Interview with Ghil’ad Zuckermann
D.Phil. (Oxford), Ph.D. (Cambridge) (titular) Ghil’ad Zuckermann, is Chair of Linguistics and Endangered Languages at the University of Adelaide, Australia. A native speaker of a reclaimed tongue (Revived Hebrew) and fluent in 10 other languages, he is an expert of Revivalistics (including Revival Linguistics and Revivalomics), language contact, borrowing, lexicology and the study of language, culture and identity.
Professor Zuckermann is Distinguished Visiting Professor and Oriental Scholar at the Institute of Linguistic Studies at Shanghai International Studies University (China), Visiting Professorial Scientist at the Pilpel Genomics Lab, Department of Molecular Genetics, Weizmann Institute of Science, and Visiting Professor at the Israel Institute for Advanced Studies (Hebrew University of Jeruslaem).
He serves as Editorial Board member of the Journal of Language Contact.
He has published in English, Israeli (‘Ivrit’), Italian, Yiddish, Spanish, German, Russian and Chinese. His revolutionary bestseller book Israelit Safa Yafa (Israeli – A Beautiful Language) was published in 2008 by Am Oved (Tel Aviv), and his book Language Contact and Lexical Enrichment in Israeli Hebrew came out with Palgrave Macmillan in 2003. He is currently preparing Revivalistics: Language Reclamation and Cross Fertilization (Oxford University Press).
Jin: Would you introduce the background of language death of aboriginal languages in Australia?
Professor Zuckermann: I distinguish “language death” by two types: linguicide and glottophagy. Linguicide is language killing. To force children to attend an English-speaking school and to ban them from speaking their own tongue is a form of language killing. Glottophagy is language eating, and this depends much more on the people’s desires, which may or may not be based on erroneous assumptions about bilingualism etc.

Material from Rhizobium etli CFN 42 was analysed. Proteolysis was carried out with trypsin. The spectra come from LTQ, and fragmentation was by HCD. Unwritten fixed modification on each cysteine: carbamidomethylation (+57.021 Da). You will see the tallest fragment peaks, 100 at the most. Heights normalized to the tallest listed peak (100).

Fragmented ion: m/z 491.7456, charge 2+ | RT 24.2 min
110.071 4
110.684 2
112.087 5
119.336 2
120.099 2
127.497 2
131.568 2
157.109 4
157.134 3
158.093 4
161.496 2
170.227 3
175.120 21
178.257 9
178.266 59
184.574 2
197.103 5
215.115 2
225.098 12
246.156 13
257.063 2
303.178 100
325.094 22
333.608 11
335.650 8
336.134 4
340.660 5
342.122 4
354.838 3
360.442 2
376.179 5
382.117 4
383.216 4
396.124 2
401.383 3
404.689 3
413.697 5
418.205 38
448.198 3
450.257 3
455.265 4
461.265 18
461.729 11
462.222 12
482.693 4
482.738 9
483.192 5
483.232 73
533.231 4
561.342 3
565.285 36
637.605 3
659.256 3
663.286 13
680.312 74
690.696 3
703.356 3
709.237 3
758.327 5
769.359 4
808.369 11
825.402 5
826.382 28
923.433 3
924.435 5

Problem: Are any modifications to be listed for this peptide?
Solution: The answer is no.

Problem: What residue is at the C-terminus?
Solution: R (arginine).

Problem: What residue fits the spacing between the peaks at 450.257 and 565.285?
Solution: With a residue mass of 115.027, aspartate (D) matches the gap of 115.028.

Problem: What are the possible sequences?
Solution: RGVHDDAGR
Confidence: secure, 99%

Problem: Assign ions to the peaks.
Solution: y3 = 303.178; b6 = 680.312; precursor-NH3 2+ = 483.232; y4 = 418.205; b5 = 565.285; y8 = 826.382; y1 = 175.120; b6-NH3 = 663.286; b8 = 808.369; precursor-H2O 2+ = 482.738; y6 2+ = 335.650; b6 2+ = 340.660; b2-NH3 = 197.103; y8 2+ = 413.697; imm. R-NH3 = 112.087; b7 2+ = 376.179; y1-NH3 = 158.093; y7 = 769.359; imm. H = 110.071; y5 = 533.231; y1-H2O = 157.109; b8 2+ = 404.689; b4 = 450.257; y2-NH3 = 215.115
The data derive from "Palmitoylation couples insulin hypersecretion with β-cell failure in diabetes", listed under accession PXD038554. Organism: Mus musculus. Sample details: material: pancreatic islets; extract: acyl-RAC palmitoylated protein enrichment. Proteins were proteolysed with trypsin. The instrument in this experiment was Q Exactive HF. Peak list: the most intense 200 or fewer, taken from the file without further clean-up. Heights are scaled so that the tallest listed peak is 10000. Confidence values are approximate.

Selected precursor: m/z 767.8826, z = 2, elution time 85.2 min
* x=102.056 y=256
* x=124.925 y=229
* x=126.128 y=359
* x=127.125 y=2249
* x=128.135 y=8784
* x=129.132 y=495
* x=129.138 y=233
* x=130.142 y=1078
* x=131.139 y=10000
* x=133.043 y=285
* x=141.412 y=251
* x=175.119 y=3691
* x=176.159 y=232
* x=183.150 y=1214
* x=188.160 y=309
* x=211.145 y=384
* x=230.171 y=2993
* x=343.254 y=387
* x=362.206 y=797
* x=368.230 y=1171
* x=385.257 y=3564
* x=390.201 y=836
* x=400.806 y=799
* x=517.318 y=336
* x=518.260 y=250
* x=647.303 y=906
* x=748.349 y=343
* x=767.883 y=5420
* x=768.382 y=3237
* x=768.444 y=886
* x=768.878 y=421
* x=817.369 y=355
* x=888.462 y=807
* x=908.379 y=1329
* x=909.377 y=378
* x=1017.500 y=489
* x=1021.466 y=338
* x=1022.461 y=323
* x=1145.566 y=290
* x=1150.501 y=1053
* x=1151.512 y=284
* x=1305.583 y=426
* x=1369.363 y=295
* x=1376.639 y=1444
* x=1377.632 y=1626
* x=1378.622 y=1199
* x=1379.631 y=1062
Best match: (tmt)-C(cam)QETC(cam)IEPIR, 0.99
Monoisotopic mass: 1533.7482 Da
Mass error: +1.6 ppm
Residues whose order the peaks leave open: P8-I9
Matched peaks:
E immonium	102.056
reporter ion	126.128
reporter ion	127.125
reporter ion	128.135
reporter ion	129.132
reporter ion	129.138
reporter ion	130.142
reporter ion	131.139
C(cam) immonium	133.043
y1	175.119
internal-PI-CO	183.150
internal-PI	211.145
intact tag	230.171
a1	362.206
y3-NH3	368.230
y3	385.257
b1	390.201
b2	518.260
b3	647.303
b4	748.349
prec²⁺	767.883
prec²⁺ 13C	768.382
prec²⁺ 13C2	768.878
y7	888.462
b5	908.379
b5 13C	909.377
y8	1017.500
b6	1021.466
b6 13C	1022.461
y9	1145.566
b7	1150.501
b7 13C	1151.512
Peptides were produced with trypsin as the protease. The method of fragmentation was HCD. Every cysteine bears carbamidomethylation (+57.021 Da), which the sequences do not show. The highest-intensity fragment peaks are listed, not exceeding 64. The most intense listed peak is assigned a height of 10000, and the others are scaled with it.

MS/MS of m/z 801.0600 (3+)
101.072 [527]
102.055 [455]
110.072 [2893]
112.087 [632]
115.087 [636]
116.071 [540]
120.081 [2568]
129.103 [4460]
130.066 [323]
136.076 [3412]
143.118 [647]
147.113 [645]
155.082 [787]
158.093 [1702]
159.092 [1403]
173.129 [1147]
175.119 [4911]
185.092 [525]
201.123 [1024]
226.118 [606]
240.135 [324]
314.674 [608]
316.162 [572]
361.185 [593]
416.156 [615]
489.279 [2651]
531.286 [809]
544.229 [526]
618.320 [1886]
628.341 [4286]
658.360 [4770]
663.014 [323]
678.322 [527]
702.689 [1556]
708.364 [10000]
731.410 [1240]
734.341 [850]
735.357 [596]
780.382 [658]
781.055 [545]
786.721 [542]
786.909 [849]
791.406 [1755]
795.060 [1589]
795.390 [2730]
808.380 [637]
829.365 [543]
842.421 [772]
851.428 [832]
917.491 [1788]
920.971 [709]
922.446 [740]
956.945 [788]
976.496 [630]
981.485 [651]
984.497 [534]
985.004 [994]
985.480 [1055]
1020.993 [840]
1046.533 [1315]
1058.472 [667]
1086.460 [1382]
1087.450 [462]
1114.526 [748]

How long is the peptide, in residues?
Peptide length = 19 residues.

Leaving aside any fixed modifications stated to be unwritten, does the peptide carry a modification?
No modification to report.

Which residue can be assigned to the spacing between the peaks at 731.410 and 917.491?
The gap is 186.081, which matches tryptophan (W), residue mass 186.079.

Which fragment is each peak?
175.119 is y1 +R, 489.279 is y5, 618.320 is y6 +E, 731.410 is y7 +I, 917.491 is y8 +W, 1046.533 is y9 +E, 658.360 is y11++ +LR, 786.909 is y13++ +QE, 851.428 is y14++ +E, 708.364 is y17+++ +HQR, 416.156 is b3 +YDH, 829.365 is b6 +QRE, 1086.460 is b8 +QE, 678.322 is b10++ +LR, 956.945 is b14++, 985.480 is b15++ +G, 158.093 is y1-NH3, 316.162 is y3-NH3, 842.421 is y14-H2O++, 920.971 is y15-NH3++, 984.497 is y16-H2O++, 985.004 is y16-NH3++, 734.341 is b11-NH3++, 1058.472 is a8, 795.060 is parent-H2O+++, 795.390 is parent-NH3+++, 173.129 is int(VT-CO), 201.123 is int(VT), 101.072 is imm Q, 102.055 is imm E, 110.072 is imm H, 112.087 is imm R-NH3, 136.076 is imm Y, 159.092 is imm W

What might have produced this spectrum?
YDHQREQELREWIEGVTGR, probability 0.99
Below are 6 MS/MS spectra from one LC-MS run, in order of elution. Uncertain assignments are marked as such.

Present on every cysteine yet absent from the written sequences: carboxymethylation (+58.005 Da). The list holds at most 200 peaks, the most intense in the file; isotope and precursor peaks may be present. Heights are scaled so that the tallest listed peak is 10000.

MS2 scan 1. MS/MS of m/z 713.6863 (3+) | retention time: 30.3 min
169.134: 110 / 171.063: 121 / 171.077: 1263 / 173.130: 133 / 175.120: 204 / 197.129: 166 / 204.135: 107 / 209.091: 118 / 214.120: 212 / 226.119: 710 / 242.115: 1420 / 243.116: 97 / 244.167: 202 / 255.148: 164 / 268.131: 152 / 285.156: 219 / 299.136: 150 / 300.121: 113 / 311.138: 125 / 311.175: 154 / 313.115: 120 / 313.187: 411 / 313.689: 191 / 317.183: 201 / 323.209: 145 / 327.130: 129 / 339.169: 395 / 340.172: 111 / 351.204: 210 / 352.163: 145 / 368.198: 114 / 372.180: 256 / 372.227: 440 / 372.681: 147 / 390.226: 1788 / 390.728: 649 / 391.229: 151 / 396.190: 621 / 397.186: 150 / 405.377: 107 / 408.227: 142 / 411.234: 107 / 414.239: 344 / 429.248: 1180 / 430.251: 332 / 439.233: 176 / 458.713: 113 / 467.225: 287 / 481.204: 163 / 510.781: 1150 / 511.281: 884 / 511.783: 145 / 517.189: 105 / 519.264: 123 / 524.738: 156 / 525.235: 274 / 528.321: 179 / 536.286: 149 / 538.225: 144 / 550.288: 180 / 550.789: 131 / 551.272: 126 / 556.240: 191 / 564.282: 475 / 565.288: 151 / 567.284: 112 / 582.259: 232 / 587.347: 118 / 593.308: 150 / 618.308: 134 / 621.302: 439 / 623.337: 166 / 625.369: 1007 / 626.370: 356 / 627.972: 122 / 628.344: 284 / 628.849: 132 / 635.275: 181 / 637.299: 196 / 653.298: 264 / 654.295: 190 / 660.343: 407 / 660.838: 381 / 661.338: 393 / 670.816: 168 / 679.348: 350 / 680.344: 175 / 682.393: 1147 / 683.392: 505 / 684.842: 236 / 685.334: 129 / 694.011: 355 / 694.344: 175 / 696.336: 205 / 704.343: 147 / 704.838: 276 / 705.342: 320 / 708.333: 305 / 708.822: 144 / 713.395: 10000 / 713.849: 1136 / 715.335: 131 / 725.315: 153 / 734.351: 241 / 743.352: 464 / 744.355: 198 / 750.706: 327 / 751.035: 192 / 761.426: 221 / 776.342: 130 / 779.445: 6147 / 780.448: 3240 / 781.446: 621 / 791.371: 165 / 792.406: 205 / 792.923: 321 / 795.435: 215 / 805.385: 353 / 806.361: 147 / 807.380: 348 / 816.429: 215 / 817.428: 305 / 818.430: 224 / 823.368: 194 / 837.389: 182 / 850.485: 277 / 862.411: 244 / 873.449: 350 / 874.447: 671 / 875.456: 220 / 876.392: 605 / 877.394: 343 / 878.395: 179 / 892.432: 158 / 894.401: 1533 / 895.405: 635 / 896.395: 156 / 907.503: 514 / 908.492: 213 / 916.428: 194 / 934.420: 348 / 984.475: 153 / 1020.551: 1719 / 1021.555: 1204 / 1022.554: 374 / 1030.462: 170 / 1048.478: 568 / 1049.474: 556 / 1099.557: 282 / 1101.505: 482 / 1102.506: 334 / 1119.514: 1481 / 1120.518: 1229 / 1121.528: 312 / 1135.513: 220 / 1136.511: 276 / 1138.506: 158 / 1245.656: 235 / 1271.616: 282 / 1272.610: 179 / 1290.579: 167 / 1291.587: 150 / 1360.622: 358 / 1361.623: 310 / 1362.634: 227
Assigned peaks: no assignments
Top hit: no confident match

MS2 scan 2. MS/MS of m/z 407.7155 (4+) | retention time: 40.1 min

Linguicide and glottophagy have made Australia an unlucky country. These twin forces have been in operation in Australia since the early colonial period, when efforts were made to prevent Aboriginal people from continuing to speak their language, in order to ‘civilise’ them. Anthony Forster, a nineteenth-century financier and politician, gave voice to a colonial linguicide ideology, which was typical of much of the attitude towards Australian languages (Report on a public meeting of the South Australian Missionary Society in aid of the German Mission to the Aborigines, Southern Australian, 8 September 1843, p. 2, cf. Scrimgeour1 2007: 116):
The natives would be sooner civilized if their language was extinct. The children taught would afterwards mix only with whites, where their own language would be of no use – the use of their language would preserve their prejudices and debasement, and their language was not sufficient to express the ideas of civilized life.
Even Governor of South Australia George Grey, who was relatively pro-Aboriginal, appeared to partially share this opinion and remarked in his journal that ‘the ruder languages disappear successively, and the tongue of England alone is heard around’ (Grey 1841: 200-201). What was seen as a ‘civilising’ process was actually the traumatic death of various fascinating and multifaceted Aboriginal languages.
It is not surprising therefore that out of 250 known Aboriginal languages, today only 18 (7%) are alive and kicking, i.e. spoken natively by the community children. Blatant statements of linguistic imperialism such as the ones made by Forster and Grey now seem to be less frequent, but the processes they describe are nonetheless still active, let alone if one looks at the Stolen Generations between approximately 1909 and 1969.